The second option for achieving entry into force of the Protocol would be an Assembly resolution on the implementation of the 1993 Torremolinos Protocol, under which Parties would be able to implement the necessary amendments immediately after the entry into force of the current Torremolinos Protocol, even before the formal adoption of the amendments. Following the decision of the MSC 89, the final instrument(s) could be adopted at the Assembly, in late 2011, or by a diplomatic conference.

Future work to implement goal-based standards to be considered

The MSC will monitor the progress made with the implementation of the International Goal-based Construction Standards for Bulk Carriers and Oil Tankers, which were adopted at its 87th session, along with the associated amendments to SOLAS Chapter II-1 making their application mandatory, as well as verification guidelines and the ship construction file. The Committee will also discuss its future work in the matter, including the completion of generic guidelines for developing goal-based standards.

LRIT status to be updated

The MSC will be updated on developments in relation to the establishment and testing of LRIT Data Centres (DCs) and the operation of the LRIT system since its last session, including the results of the first modification testing phase and the operation of an Information Distribution Facility (IDF) for the provision of flag State LRIT information to security forces operating in waters off the Gulf of Aden and the western Indian Ocean.

The MSC will also consider the transfer of operations of the International LRIT Data Exchange (IDE) from the temporary facility in the United States to the permanent facility at the European Maritime Safety Agency in Portugal.

Also under consideration will be the performance review and audit reports of the IDE and DCs submitted by the International Maritime Satellite Organization (IMSO), as the LRIT coordinator, together with its findings and recommendations; and issues concerning the long-term operational and financial viability of the LRIT system.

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Pretoria - Higher Education and Training Minister Blade Nzimande and Sectoral Education and Training Authorities (Setas) have agreed to pursue plans to transform the Seta landscape.

The agreement, which was reached at a meeting in Johannesburg on Monday, indicated that there was an urgent need to develop an adequate skills base that seeks to promote economic growth and development in South Africa.

This comes after the Labour Court ruled that the Nzimande had exceeded his powers in terms of the Skills Development Act by radically changing the constitution that dictates who controls the Services Seta. The new constitution is supposed to govern all the other 20 Setas.

But in their declaration, the department and Seta, said: “The forum fully endorses the minister’s new vision. We reiterate that we will co-operate with the minister and continue to engage him on all transformation matters, including the proposed changes to the Seta landscape.”

The forum according to its chairperson, Joel Dikgole said they “fully support the minister’s transformation processes. We are fully aware that the Seta sector needs urgent transformation to cope with critical shortages of skills and resource training of our people.”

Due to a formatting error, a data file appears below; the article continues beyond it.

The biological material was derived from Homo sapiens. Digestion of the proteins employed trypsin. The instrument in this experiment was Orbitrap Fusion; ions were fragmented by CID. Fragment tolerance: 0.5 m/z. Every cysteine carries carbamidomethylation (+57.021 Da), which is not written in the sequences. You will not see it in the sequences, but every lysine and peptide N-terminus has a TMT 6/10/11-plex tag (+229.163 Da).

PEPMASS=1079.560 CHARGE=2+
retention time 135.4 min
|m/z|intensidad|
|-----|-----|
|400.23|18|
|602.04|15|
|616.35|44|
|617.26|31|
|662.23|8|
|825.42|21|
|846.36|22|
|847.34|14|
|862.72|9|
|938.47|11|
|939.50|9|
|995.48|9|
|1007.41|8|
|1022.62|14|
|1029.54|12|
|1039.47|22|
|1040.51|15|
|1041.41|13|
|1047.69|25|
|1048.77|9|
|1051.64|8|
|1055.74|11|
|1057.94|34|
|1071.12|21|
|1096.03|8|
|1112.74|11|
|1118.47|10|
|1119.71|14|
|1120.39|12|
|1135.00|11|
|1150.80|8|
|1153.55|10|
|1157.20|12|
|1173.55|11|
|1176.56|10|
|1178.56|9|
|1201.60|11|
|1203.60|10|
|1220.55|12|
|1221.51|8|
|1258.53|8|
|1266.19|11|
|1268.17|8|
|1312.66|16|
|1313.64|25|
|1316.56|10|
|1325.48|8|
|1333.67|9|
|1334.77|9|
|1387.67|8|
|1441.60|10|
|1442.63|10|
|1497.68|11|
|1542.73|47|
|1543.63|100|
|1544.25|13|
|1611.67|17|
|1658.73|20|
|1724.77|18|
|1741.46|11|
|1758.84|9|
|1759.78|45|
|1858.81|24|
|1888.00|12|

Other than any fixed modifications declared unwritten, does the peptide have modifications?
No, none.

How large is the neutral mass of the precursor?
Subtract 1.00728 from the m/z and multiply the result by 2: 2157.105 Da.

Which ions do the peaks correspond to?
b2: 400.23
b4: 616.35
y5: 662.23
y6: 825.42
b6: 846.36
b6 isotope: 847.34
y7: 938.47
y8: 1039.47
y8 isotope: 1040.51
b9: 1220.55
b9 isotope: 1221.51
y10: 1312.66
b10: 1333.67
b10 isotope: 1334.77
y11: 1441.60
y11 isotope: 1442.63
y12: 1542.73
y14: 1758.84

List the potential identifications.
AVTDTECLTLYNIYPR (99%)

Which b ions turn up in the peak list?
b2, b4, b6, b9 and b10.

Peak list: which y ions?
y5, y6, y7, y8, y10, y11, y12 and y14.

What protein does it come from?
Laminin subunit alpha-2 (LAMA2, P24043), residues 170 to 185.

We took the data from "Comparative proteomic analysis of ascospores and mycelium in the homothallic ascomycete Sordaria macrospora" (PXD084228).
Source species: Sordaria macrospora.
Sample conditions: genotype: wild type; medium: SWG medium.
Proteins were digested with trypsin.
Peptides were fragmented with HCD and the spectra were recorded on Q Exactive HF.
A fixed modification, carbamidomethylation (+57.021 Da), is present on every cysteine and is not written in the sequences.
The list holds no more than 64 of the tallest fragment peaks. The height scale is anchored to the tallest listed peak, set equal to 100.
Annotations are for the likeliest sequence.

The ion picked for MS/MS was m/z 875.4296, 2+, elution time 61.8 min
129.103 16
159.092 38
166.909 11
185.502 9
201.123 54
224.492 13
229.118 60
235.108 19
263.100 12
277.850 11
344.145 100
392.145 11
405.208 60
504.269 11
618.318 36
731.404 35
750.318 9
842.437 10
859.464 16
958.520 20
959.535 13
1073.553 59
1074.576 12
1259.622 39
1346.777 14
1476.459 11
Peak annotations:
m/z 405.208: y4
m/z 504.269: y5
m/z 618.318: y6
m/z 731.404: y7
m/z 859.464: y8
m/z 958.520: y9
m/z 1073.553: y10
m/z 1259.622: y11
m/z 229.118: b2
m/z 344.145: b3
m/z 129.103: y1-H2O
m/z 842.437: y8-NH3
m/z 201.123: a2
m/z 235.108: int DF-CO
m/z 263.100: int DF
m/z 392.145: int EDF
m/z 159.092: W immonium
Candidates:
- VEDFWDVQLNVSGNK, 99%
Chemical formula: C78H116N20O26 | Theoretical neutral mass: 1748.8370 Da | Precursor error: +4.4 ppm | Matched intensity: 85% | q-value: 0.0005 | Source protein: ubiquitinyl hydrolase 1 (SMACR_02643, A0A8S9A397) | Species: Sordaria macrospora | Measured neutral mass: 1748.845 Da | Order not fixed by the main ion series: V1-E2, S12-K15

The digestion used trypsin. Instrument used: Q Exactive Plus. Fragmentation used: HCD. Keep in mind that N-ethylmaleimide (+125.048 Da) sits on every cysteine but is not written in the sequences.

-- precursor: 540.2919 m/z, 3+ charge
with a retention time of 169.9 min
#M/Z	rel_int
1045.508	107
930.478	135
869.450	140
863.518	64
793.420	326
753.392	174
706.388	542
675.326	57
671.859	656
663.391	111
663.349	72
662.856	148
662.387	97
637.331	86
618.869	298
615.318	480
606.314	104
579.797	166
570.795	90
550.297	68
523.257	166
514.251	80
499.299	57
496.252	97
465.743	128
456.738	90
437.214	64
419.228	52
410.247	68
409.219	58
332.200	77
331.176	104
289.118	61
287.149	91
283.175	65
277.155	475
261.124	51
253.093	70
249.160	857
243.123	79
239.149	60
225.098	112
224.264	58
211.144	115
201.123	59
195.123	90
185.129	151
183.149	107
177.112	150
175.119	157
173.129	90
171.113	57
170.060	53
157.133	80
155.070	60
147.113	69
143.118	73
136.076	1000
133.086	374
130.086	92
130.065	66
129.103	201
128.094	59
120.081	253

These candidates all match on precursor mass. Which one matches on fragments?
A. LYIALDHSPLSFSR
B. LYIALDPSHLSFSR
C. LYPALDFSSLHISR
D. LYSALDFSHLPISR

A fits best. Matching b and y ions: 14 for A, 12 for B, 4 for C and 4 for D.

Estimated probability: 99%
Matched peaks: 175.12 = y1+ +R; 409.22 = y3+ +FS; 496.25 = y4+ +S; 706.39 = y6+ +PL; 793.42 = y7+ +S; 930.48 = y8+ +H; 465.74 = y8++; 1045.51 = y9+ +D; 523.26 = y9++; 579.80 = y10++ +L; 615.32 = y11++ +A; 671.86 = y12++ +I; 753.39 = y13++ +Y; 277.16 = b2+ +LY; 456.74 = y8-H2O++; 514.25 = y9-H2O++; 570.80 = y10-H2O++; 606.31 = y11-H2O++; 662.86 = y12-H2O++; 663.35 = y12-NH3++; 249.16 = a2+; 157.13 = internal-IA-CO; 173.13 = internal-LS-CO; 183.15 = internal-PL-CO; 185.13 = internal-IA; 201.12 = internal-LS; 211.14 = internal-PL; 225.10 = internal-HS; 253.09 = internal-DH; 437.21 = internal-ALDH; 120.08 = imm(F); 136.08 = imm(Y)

Dikgole re-iterated their support for the appointment of independent chairpersons as proposed by Nzimande.

Furthermore, the Seta Forum unreservedly welcomed the opportunity to engage with the department on matters of skills development, and categorically distanced itself from the ongoing case at the Labour Court between the Department and the Services Seta.

For his part, Nzimande rejected the misconstrued notion that only one Seta is performing optimally. He indicated that while there is need for improvement on the work that the Setas are doing, there is a lot of good work that is happening in many Setas.

“All the Setas are performing well in this country and we must not accept the misleading reports that there is a super Seta,” added Nzimande. – BuaNews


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SAS Isandlwana. Picture by Ian Shiffman

An appropriate welcome is being planned for the arrival in Simon’s Town this morning of the South African Navy frigate SAS ISANDLWANA (F146) after her mercy dash across the South Atlantic to bring a number of seriously injured seafarers to a hospital in South Africa.

The seamen were injured when their Taiwanese fishing vessel LAI CHING exploded while some distance from the island of Tristan da Cunha. A number of men were killed and the remainder were picked up by a sister vessel that took the more seriously injured to Tristan da Cunha for immediate medical treatment.

There the island authorities in consultation with the UK requested assistance from South Africa and the SA Navy was pressed into action. Within a short time SAS Isandlwana had left Simon’s Town for the voyage across the South Atlantic to one of the world’s most lonely inhabited island groups.

On arrival the injured seamen were transferred across to the ship using Isandlwana’s helicopter, but only after a medical team from the ship including a doctor had checked the condition of the patients. Within three hours the ship was on her way again back to South Africa, where she is due to arrive in Simon’s Town at 8am.

A media welcome is being planned and no doubt the story will receive more attention in the daily newspapers than it has so far.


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The container ship HANSA AFRICA (37,394-gt, built 1997) which arrived in Cape Town yesterday morning, 10 May 2011. Picture by Ian Shiffman